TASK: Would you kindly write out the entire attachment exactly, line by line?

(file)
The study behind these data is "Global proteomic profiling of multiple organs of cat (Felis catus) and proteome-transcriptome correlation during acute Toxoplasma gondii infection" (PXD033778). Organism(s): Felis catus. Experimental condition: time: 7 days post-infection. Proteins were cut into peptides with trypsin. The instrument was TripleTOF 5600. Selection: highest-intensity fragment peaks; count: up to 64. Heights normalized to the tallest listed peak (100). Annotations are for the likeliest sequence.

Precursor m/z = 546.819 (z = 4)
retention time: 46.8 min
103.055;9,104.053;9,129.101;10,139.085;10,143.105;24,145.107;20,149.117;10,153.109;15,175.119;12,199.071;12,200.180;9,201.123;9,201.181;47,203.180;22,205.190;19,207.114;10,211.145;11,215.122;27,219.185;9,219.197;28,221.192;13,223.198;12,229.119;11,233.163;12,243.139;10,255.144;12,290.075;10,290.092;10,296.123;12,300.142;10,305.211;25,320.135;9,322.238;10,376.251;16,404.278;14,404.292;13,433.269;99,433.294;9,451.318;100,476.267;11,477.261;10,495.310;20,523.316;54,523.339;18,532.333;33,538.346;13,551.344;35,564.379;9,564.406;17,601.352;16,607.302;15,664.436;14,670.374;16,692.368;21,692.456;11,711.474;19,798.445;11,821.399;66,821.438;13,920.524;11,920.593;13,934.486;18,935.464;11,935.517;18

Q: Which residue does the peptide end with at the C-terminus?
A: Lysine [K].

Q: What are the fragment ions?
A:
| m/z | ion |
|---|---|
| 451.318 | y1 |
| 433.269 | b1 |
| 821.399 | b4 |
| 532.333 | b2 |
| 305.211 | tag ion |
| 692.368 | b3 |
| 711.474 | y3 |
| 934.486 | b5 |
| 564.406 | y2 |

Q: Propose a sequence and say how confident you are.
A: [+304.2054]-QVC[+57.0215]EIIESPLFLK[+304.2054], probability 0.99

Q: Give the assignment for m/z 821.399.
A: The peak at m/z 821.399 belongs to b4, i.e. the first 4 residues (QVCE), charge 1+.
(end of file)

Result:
The study behind these data is "Global proteomic profiling of multiple organs of cat (Felis catus) and proteome-transcriptome correlation during acute Toxoplasma gondii infection" (PXD033778). Organism(s): Felis catus. Experimental condition: time: 7 days post-infection. Proteins were cut into peptides with trypsin. The instrument was TripleTOF 5600. Selection: highest-intensity fragment peaks; count: up to 64. Heights normalized to the tallest listed peak (100). Annotations are for the likeliest sequence.

Precursor m/z = 546.819 (z = 4)
retention time: 46.8 min
103.055;9,104.053;9,129.101;10,139.085;10,143.105;24,145.107;20,149.117;10,153.109;15,175.119;12,199.071;12,200.180;9,201.123;9,201.181;47,203.180;22,205.190;19,207.114;10,211.145;11,215.122;27,219.185;9,219.197;28,221.192;13,223.198;12,229.119;11,233.163;12,243.139;10,255.144;12,290.075;10,290.092;10,296.123;12,300.142;10,305.211;25,320.135;9,322.238;10,376.251;16,404.278;14,404.292;13,433.269;99,433.294;9,451.318;100,476.267;11,477.261;10,495.310;20,523.316;54,523.339;18,532.333;33,538.346;13,551.344;35,564.379;9,564.406;17,601.352;16,607.302;15,664.436;14,670.374;16,692.368;21,692.456;11,711.474;19,798.445;11,821.399;66,821.438;13,920.524;11,920.593;13,934.486;18,935.464;11,935.517;18

Q: Which residue does the peptide end with at the C-terminus?
A: Lysine [K].

Q: What are the fragment ions?
A:
| m/z | ion |
|---|---|
| 451.318 | y1 |
| 433.269 | b1 |
| 821.399 | b4 |
| 532.333 | b2 |
| 305.211 | tag ion |
| 692.368 | b3 |
| 711.474 | y3 |
| 934.486 | b5 |
| 564.406 | y2 |

Q: Propose a sequence and say how confident you are.
A: [+304.2054]-QVC[+57.0215]EIIESPLFLK[+304.2054], probability 0.99

Q: Give the assignment for m/z 821.399.
A: The peak at m/z 821.399 belongs to b4, i.e. the first 4 residues (QVCE), charge 1+.